Chocolate Consumption and Women’s Sexual Function.
Valentine’s Day, chocolate, and sex.
Posted February 13, 2010
We have all heard of the supposed aphrodisiac effect of chocolate. The Aztec emperor Montezuma is reputed to have used chocolate in a manner akin to today's Viagra pill. Undoubtedly, the postulated link between sex and chocolate is one of the reasons why it has become so intimately linked to Valentine's Day. That said, has the link been scientifically established or is it simply an unsubstantiated urban legend?
Dr. Andrea Salonia, an Italian physician, along with several of her colleagues published a study in the Journal of Sexual Medicine wherein they collected data on whether or not women consumed chocolate on a daily basis, as well as data on two measures of sexual function and two measures of depression. Of note, women who consumed chocolate daily scored higher on the Female Sexual Function Index (desire subscale and total score) than their counterparts who did not do so on a daily basis. The authors noted that the women in the "chocolate daily" group were slightly younger (average age of 33.9 versus 40.4) so perhaps this might have affected the sexual function scores. When the analyses took into account possible age and body mass index differences between the two groups, the significant effects became weaker albeit they bordered on being marginally significant (p = 0.10 in both instances).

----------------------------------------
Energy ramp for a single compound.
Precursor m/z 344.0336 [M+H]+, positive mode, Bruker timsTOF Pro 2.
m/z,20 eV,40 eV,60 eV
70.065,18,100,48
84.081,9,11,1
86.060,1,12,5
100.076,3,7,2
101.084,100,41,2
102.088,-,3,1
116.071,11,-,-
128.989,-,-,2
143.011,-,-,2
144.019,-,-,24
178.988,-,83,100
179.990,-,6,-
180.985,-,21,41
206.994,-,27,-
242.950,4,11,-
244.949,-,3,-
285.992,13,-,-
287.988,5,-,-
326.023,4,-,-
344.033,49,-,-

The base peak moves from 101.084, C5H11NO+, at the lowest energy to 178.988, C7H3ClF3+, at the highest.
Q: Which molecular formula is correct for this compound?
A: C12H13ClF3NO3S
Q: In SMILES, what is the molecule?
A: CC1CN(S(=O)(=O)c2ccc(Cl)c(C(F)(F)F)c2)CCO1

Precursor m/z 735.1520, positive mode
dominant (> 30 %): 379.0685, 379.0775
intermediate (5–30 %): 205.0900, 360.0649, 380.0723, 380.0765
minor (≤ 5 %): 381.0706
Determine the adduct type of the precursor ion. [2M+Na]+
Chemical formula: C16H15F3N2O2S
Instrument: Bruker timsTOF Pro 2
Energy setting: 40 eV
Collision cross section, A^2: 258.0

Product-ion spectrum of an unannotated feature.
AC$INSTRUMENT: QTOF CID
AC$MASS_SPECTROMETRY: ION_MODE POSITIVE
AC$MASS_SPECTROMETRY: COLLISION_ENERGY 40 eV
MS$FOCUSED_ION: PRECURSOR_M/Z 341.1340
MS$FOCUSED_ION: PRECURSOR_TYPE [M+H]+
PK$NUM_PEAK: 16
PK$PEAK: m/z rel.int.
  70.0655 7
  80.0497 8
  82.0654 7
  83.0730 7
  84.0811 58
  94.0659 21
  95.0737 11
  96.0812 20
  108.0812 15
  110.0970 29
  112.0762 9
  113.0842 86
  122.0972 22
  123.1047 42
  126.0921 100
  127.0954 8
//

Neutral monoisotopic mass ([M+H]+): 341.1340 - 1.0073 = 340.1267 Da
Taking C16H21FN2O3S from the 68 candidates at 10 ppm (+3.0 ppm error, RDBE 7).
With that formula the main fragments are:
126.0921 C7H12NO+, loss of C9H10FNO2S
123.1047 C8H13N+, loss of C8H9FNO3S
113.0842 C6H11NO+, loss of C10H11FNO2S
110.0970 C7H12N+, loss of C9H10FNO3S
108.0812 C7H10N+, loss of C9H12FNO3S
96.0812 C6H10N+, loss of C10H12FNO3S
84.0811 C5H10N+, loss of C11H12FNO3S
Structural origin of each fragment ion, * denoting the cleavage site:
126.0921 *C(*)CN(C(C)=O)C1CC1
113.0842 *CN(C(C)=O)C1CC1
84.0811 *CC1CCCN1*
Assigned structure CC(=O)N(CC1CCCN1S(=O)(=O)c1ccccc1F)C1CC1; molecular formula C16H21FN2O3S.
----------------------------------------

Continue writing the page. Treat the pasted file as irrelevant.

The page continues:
These results are indeed intriguing in that they add to the growing number of studies that have uncovered beneficial effects of chocolate (especially dark chocolate) on several metrics of health, as well as on the positive role of chocolate in improving mood states.
Now that you know why the proverbial chocolate box is such a central element of the Valentine's Day ritual, put on some Marvin Gaye, have some dark chocolate fondue, and let the romance begin.
Happy Valentine's Day!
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